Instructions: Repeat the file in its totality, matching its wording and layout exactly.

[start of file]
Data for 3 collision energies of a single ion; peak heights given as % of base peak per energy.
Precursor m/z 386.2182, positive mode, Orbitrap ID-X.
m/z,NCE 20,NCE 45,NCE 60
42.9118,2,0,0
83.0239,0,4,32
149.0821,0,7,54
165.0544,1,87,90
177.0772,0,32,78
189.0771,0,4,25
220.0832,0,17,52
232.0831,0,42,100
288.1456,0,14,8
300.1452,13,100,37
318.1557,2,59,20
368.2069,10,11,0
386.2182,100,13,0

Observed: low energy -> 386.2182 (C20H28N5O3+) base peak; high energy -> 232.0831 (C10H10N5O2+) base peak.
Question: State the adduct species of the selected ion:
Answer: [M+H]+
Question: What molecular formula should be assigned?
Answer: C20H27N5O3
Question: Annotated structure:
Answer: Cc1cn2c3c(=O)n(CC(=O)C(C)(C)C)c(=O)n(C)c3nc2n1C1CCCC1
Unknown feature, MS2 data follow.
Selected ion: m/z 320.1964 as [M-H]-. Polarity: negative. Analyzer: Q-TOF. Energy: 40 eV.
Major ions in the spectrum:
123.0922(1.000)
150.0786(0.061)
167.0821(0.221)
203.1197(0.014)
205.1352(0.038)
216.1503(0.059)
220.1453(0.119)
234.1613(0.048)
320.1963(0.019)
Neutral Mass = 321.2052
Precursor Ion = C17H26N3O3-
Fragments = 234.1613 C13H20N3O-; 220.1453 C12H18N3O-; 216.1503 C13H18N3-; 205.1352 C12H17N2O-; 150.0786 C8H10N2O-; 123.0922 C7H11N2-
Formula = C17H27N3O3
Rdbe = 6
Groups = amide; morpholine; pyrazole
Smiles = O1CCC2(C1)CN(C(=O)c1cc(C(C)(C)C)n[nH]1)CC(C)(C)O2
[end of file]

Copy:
Data for 3 collision energies of a single ion; peak heights given as % of base peak per energy.
Precursor m/z 386.2182, positive mode, Orbitrap ID-X.
m/z,NCE 20,NCE 45,NCE 60
42.9118,2,0,0
83.0239,0,4,32
149.0821,0,7,54
165.0544,1,87,90
177.0772,0,32,78
189.0771,0,4,25
220.0832,0,17,52
232.0831,0,42,100
288.1456,0,14,8
300.1452,13,100,37
318.1557,2,59,20
368.2069,10,11,0
386.2182,100,13,0

Observed: low energy -> 386.2182 (C20H28N5O3+) base peak; high energy -> 232.0831 (C10H10N5O2+) base peak.
Question: State the adduct species of the selected ion:
Answer: [M+H]+
Question: What molecular formula should be assigned?
Answer: C20H27N5O3
Question: Annotated structure:
Answer: Cc1cn2c3c(=O)n(CC(=O)C(C)(C)C)c(=O)n(C)c3nc2n1C1CCCC1
Unknown feature, MS2 data follow.
Selected ion: m/z 320.1964 as [M-H]-. Polarity: negative. Analyzer: Q-TOF. Energy: 40 eV.
Major ions in the spectrum:
123.0922(1.000)
150.0786(0.061)
167.0821(0.221)
203.1197(0.014)
205.1352(0.038)
216.1503(0.059)
220.1453(0.119)
234.1613(0.048)
320.1963(0.019)
Neutral Mass = 321.2052
Precursor Ion = C17H26N3O3-
Fragments = 234.1613 C13H20N3O-; 220.1453 C12H18N3O-; 216.1503 C13H18N3-; 205.1352 C12H17N2O-; 150.0786 C8H10N2O-; 123.0922 C7H11N2-
Formula = C17H27N3O3
Rdbe = 6
Groups = amide; morpholine; pyrazole
Smiles = O1CCC2(C1)CN(C(=O)c1cc(C(C)(C)C)n[nH]1)CC(C)(C)O2